Sun coming in west window of house, how do I keep the room cool?

Susan M
by Susan M
We have put in a new AC, however in the afternoon this room is still HOT. There are wooden blinds on the windows. I am thinking of putting a sun block film on them. Any feed back on this idea and what to use or do is appreciated. HELP.
  8 answers
  • Kate Kate on Jun 16, 2015
    Blinds help, but aren't as efficient as lined drapes, or lined drapes over blinds. Most efficient, though, is blocking the sun before it even gets to the windows. Window awnings are not inexpensive, but they make a huge difference. And they have some very attractive ones out there. Since you have windows, plural, to do, you might find that it's just as cost effective to do a single, wide awning that spans the offending wall, instead of separate ones. That way, you'll block the sun from heating up the walls as well. With the payoff of more comfortable, usable living space and reduced cooling bills, you might want to do the cost benefit ratio. Don't forget to include depreciation of furniture, flooring, upholstery, etc. due to sun damage. And that happens faster than you think. In the meantime, yes, I'd get some sun block film on them asap. I've never done it myself, but I have see some diy efforts at other people's homes and--how do I say this charitably? lol--there's apparently a huge range of product quality and skill levels that will affect the finished look and function. I'm sure Hometalkers with experience and expertise in this area will chime in with some good advice for you on sun block film. Good luck! I know how frustrating it is to lose the use of half your house in the summer, not to mention miserable. I now have a large, remote control retractable awning that helps immensely, but could really use another one. Love the solar heat in the winter. In summer, not so much.
  • Terese Gaugh Terese Gaugh on Jun 16, 2015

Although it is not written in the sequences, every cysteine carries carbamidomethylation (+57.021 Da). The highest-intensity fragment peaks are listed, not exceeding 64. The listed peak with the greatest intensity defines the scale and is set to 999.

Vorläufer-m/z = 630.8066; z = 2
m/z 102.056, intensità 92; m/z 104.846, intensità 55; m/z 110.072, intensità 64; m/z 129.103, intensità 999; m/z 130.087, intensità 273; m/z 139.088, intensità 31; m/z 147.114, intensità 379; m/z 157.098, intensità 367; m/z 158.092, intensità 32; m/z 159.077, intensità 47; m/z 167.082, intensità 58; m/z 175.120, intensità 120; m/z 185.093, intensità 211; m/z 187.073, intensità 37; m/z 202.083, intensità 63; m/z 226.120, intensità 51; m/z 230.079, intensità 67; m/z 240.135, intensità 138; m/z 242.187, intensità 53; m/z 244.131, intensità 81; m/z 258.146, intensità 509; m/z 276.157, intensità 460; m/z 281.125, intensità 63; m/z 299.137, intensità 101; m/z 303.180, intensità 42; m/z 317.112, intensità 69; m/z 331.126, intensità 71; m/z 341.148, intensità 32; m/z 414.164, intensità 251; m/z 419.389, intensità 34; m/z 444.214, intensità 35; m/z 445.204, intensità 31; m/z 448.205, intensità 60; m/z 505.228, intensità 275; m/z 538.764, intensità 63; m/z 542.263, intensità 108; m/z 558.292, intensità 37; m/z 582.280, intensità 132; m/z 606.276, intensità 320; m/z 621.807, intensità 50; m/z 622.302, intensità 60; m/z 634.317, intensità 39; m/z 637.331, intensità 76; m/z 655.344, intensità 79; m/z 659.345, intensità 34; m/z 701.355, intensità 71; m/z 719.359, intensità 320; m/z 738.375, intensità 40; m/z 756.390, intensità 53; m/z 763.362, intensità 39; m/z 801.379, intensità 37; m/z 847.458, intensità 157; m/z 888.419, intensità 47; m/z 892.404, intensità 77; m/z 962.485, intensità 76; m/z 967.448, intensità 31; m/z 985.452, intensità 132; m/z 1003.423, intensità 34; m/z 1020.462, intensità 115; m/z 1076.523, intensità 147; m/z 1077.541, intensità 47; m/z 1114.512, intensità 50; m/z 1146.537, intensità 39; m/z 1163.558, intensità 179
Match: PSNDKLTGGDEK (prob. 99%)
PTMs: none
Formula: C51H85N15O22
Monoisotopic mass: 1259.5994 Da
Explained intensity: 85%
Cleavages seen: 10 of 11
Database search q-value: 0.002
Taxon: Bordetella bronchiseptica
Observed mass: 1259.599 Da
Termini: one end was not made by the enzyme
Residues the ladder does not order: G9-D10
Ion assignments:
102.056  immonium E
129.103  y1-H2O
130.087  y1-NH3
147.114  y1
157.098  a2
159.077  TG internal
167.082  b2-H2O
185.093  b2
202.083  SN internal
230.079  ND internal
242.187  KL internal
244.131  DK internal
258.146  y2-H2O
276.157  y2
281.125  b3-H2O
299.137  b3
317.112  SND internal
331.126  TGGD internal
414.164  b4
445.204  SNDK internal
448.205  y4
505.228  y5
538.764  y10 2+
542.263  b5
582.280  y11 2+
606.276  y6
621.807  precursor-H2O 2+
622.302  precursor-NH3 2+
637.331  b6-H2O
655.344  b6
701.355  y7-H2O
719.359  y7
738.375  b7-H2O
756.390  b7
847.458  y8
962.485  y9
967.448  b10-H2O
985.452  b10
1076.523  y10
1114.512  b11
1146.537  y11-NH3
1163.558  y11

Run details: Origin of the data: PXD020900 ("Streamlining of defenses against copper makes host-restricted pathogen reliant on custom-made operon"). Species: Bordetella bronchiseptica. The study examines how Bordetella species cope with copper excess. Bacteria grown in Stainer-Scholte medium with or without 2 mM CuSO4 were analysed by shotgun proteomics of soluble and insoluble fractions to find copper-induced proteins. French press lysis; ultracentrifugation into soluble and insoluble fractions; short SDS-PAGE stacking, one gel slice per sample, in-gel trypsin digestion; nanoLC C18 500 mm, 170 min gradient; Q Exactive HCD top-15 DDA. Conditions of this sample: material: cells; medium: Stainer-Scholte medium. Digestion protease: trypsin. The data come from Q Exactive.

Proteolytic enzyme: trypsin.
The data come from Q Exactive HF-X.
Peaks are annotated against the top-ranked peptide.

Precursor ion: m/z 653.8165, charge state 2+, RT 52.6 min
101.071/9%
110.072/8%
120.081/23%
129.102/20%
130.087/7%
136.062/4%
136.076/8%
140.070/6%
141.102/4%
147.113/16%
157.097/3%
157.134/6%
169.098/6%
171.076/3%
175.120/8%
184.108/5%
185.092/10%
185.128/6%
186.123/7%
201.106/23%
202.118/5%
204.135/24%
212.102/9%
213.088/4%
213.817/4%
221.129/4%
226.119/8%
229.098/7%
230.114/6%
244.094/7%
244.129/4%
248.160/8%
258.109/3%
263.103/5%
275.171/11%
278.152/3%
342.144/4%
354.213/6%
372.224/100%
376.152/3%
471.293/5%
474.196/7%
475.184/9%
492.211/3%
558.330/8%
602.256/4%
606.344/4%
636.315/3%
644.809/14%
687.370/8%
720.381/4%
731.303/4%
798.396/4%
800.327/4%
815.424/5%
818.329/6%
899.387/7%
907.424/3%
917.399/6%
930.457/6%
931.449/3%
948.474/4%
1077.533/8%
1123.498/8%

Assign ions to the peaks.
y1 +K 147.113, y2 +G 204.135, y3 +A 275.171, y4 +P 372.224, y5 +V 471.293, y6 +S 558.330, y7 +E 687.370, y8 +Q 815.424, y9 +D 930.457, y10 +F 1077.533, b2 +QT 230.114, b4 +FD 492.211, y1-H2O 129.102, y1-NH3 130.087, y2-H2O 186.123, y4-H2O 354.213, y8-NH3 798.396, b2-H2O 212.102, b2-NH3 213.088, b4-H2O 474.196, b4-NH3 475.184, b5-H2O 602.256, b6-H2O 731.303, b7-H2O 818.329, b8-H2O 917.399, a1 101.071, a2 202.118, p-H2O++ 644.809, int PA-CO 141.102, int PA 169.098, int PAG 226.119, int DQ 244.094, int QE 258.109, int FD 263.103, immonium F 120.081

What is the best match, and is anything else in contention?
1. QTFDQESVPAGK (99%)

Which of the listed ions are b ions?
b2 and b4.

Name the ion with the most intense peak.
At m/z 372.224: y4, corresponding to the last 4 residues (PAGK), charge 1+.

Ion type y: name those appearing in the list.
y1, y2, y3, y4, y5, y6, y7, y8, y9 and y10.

If possible, hang a bamboo shade on the OUTSIDE of the window and leave it down during the day along with the blinds. Or use blackout curtains over wooden blins.
  • Becky Becky on Jun 16, 2015
    I live in Texas and I feel your pain. The 5 o'clock sun hits the front of our house full on. We got dark screens put on the front of the house. You can DIY it (wish I knew that before:) ) or have a company do it. It was the best money we have spent. Doesn't allow as much light in, but more that drapes and it lowered the AC bill. A bonus is that no one can see inside during the day.
  • Gila Titanium Heat Control Window Film - available from the big box improvement stores for diy. Supposedly reflects up 70% infrared heat.
  • Susan E Susan E on Jun 17, 2015
    I have both sun block screens and drapes with heat blocking properties on my sliding glass door. Have made a huge difference in maintaining a cooler interior. Although I agree with @Becky that the screens block light, it is a trade off I am particularly happy to make.
  • Lizabeth Lizabeth on Jun 17, 2015
    In the summer I put up solar screens on the front of my house. You can buy it by the roll at Loews or Home Depot. I just cut to length and thumb tack them up inside of the window frame . You can still see out which I really like and they are easy, inexpensive and will drop temperature 8 - 10 degrees.. It's been upper 90's here and I have not turned on my downstairs unit yet
  • Gabrielle Falk Gabrielle Falk on Jun 17, 2015
    Our house in Sydney also faces West. I have outside shade blinds that are always down, even in winter sometimes. I also had tinting film put on the windows. I have cedar venetians and they also help to cut down the heat/glare. It's important to stop the sun/heat from coming in thru' the windows in the first place. Can you install a ceiling fan. I have them going most of the summer. Depending on the size of your windows, your hardware store may have ready-made blinds for outside. Can't recommend them enough.
  • Darla Darla on Jun 23, 2015
    You might consider putting an awning or umbrella up to shade your window from the outside.